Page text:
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Thought Leaders Unpacked -> The Answer to How is Yes #4: Recapturing the Idealism of Youth

thought-leadersWhere did the assumption come from? The one that asserts to be idealistic is to be unrealistic and impractical?

Reform, for example, is an extremely grounded and practical outworking of idealism.

The point, of course, is the one that Block makes in chapter four… that our culture casts accusatory aspersions on idealism that both trap people in the fallacious perspective that nothing is possible except what already exists and chip away at the confidence of those dreamers with the eyes to imagine and create all that might still be emerging.

An unrepentant dreamer myself, the challenge of this chapter came in recognizing how many of the lies about dreamers I believe (whether I like to admit it or not.)

I am often torn between what I want and what “I deserve.” Self-interest, as Block describes it, puts me in a fallacious battle over my worth with people and forces I haven’t met yet. The battle becomes a distraction making it difficult for me to recognize opportunities and directions that are deeply attractive and fitting.

I can’t help wondering if I am one of those people who “abandon their desires because they think they won’t be rewarded.”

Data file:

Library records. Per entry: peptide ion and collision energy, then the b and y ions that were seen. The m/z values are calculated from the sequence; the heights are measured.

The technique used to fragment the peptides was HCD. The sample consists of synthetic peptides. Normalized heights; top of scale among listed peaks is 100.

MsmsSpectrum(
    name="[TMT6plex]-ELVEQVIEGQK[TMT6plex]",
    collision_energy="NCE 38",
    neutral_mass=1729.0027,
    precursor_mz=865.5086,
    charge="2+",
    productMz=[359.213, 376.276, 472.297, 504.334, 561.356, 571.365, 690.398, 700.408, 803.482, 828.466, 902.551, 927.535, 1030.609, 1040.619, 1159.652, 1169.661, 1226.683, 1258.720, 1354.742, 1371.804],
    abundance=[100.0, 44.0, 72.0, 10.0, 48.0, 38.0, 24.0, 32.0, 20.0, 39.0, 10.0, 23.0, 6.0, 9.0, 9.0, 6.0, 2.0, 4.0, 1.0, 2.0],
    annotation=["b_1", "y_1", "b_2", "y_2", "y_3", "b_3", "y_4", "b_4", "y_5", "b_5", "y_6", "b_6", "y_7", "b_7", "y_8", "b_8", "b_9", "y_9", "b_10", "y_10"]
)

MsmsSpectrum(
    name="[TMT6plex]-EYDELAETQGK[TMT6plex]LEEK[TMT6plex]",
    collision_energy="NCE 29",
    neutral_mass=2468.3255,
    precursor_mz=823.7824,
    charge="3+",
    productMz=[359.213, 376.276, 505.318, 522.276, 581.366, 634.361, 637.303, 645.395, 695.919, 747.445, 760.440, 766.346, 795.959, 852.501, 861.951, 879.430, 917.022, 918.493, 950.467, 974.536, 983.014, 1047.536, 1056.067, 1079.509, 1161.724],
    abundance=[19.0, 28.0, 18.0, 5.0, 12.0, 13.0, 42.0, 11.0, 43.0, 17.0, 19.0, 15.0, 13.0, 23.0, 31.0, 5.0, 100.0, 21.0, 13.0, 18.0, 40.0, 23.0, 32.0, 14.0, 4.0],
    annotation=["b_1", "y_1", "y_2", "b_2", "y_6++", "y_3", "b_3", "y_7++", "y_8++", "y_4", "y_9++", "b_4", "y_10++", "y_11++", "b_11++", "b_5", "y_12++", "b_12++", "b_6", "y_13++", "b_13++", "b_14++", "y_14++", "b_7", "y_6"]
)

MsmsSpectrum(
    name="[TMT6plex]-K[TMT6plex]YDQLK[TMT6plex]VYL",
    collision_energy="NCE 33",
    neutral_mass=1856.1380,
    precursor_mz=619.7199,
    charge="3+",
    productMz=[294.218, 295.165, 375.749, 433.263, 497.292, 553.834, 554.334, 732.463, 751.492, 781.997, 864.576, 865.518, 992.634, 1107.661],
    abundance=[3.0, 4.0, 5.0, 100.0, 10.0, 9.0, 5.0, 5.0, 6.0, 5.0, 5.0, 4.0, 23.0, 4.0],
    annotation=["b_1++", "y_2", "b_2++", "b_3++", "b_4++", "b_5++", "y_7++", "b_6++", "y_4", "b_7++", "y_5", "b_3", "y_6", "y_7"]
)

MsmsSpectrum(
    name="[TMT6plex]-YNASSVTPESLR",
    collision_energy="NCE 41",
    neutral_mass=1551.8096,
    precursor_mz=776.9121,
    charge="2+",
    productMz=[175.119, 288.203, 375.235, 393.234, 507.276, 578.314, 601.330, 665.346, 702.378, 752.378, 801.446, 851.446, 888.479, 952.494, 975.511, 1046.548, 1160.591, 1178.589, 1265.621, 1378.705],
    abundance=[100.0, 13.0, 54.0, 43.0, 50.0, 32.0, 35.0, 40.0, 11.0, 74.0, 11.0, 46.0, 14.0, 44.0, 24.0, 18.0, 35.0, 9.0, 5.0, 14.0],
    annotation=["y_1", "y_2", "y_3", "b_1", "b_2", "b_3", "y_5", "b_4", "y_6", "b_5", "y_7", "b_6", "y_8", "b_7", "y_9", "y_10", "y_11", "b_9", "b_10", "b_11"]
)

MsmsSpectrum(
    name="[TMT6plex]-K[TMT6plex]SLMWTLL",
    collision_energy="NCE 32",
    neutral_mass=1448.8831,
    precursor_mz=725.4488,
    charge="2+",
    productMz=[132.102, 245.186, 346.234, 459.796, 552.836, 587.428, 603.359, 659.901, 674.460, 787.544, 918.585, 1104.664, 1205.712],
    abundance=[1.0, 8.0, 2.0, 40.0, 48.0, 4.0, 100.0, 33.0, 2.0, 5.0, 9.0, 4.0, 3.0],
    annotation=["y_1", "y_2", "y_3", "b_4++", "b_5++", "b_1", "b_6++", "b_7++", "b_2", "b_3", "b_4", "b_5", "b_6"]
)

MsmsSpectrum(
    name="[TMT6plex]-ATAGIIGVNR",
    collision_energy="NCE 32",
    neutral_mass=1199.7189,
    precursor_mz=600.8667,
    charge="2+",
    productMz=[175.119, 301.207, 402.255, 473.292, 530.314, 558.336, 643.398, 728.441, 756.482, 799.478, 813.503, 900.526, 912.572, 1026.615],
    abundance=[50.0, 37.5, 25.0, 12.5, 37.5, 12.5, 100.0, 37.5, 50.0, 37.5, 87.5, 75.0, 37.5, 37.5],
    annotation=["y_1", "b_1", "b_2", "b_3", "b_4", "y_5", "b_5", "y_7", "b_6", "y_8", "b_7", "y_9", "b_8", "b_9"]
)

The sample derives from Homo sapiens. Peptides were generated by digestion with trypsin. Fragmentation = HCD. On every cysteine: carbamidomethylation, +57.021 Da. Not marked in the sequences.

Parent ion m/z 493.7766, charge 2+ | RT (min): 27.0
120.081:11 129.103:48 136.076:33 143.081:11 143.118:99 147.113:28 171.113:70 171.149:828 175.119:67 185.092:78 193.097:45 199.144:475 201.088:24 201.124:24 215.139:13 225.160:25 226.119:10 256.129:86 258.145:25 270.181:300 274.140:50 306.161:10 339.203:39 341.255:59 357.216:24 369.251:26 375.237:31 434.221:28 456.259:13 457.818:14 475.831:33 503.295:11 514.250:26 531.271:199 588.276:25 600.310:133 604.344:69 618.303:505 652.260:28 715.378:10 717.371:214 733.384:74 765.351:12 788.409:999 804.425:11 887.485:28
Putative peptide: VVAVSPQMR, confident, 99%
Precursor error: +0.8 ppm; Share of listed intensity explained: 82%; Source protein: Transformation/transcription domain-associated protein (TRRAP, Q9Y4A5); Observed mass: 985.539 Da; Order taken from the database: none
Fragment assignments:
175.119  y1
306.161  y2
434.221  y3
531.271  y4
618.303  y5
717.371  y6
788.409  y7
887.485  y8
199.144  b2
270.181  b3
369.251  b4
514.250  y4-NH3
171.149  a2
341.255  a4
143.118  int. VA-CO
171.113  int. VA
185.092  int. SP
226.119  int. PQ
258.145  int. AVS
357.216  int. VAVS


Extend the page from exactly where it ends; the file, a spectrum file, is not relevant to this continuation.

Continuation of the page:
How often, when the topics are job searches and careers, do I feel I must be willing to leave my deepest values, desires, dreams and passions at the door? Why is that? What lie have I bought into, that I would volunteer to leave myself deepest self out of the discussion without even being asked?

I also find myself guilty of allowing my “value to be defined by others.” They have the jobs, the position, the power. For some reason, then, I feel I need to pretend to be what they are looking for. I want to appear to have all the attributes that they highly value.

I become an unwitting participant in the sustenance of the system that marginalizes and diminishes me. How ironic! I give up my own place at the table where the definition of what matters is discussed.

My challenge is to recognize the difference between my core values, ideals and dreams and the skill/wage exchanges being offered in the job market. My challenge is not agreeing to be someone other than myself, even if as I agree to perform a job that is not a perfect match.

Where were you desires, dreams and values challenged by this chapter? What was your main take-away?

On your side,

– Karl Edwards

Each week I post my reflections from one chapter of The Answer to How is Yes by Peter Block. My reflections are my own and are intended to generate conversation, catalyze additional thinking and encourage mutual learning.
If you are just joining the discussion now, welcome! Catch up on the entire series here.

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